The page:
The airspace above our heads is often referred to as the ‘invisible infrastructure’, with ‘huge motorways in the sky’.

When NATS released its UK 24 video, it showed just how many flights are up in that invisible infrastructure on a daily basis.

While some nervous flyers found it reassuring to see how much control, organisation and process goes into every flight, for some it was a little unnerving. We show this video at our Virgin Atlantic Flying Without Fear programme and tackle head-on any concerns our nervous customers have.

UK 24 from NATS on Vimeo.

Around 3,000 people a year attend our courses with a range of fears, each of whom are converted within a nine hour session. Communication is key for our customers; we talk through their fears, explain the technical facts using videos and photos, explain the professionalism of those in the industry, the remarkable technology, the constant communication between pilots and controllers in the process of flying an aircraft and give psychological techniques to identify their fears and deal with the physical, mental and emotional reactions. We explain to the customers they’re not irrational fears, there is logic to them, but they are making an incorrect risk assessment. It’s about challenging and changing our behaviours to erase the fears.

Like many other programmes, we hold multiple sessions throughout the year, and each time tell our customers it is because the skies are busy that there is so much procedure in place to ensure safety. Across commercial aviation, we all have plans, procedures and back-up plans in place.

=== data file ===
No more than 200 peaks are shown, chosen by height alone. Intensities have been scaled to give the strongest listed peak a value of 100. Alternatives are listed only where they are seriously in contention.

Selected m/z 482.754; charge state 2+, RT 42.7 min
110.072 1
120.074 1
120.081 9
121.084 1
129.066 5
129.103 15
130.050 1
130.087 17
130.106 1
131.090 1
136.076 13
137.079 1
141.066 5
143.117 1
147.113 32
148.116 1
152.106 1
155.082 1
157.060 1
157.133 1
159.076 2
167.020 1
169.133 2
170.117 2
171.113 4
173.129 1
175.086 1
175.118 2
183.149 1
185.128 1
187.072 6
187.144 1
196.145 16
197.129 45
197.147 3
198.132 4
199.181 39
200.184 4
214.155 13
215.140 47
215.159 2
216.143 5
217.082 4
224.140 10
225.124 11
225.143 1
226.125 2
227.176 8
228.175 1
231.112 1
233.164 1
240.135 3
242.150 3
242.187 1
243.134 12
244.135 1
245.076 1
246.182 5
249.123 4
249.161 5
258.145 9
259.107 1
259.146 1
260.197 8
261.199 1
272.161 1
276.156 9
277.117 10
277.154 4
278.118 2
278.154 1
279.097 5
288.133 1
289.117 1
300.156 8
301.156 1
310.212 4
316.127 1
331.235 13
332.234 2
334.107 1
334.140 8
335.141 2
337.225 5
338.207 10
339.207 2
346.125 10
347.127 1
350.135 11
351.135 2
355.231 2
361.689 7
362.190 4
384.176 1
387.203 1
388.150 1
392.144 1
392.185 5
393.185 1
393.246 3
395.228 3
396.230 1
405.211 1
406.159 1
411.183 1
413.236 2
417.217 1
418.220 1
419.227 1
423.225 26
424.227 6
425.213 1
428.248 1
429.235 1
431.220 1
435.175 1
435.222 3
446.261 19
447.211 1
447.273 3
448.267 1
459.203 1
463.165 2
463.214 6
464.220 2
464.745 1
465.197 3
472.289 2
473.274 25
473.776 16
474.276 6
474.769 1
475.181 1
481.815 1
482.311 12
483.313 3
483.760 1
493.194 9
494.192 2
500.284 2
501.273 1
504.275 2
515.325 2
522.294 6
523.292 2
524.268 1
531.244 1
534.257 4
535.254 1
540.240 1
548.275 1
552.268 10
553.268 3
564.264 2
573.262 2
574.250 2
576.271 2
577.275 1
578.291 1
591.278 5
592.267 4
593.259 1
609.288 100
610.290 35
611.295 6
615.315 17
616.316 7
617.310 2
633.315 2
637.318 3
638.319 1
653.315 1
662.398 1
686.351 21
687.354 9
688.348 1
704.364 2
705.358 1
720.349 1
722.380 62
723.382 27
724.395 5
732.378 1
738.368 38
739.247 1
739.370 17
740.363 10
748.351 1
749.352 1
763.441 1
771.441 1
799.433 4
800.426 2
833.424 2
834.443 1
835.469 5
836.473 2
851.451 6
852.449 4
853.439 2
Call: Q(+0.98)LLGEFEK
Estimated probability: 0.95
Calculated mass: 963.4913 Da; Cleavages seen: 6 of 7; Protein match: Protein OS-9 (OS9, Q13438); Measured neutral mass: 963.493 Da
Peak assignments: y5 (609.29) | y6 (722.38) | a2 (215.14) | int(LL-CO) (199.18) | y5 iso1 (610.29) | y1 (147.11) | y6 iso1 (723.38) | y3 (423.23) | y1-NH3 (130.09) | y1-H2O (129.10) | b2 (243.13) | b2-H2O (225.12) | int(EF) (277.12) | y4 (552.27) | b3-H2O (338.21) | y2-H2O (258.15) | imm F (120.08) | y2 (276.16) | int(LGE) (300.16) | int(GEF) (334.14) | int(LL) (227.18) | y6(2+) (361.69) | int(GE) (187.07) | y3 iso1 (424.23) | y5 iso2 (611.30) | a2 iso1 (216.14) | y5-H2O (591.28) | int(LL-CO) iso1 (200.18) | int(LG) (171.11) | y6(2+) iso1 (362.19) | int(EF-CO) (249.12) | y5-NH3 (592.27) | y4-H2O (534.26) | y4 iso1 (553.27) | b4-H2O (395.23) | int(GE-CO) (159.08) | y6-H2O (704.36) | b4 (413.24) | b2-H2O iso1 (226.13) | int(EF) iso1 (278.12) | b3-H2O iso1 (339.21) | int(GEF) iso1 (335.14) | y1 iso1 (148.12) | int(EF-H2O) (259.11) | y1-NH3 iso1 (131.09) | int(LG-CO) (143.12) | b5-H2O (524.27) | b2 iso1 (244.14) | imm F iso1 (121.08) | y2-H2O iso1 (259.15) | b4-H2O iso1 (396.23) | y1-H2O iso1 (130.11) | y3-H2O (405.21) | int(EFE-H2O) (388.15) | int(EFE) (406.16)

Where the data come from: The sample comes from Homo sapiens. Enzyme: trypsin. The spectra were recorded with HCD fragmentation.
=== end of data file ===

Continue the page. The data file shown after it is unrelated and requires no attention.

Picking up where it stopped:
One part of the safety chain is ATC. It is why the training for air traffic controllers is so rigorous. As part of our preparation as course leaders, we visited Swanwick and we tell our customers about all the back-ups NATS has in place, that the controllers take regular breaks to ensure they are rested and alert, and that a team of supervisors are watching and managing the operation and its interface with the UK’s neighbouring air traffic control organisations.


Across the aviation industry, you will find highly trained, resourceful teams and individuals in a highly regulated industry – all designed to minimise any risks associated with flying.

Our customers then use all the knowledge and techniques they’ve learned upon a flight where a pilot and the volunteers will explain what is happening as the flight goes along. For example, a change in the flight level as they go through a cloud, any sounds, if they experience turbulence, describing what is happening, why and explaining the aircraft movements. It’s our cave-like instinct to react emotionally to something we are not used to or that we don’t feel is natural. But it’s for those individuals to decide whether to trust that apprehensive feeling in their stomach or the pilot, airline staff, engineers and manufacturers of the technology and the ATCOs, who are all highly trained to do the job.

We often say living is not 100% safe. Risk is everywhere. The thing about commercial aviation is that we do everything we can to minimise the risks. If it does go wrong, which thankfully is extremely rare, we all learn from it. We learn fast, make changes fast and look forward. We are never complacent and as a result, the world of commercial aviation is very safe with some of the most professional people you may ever meet, from engineers to air traffic controllers, to cabin crew, to pilots, all working together to give you confidence in choosing to fly.


Please respect our commenting policy and guidelines when posting on this website.

Leave a Reply


Please start typing and we will search our website for you.

Search Results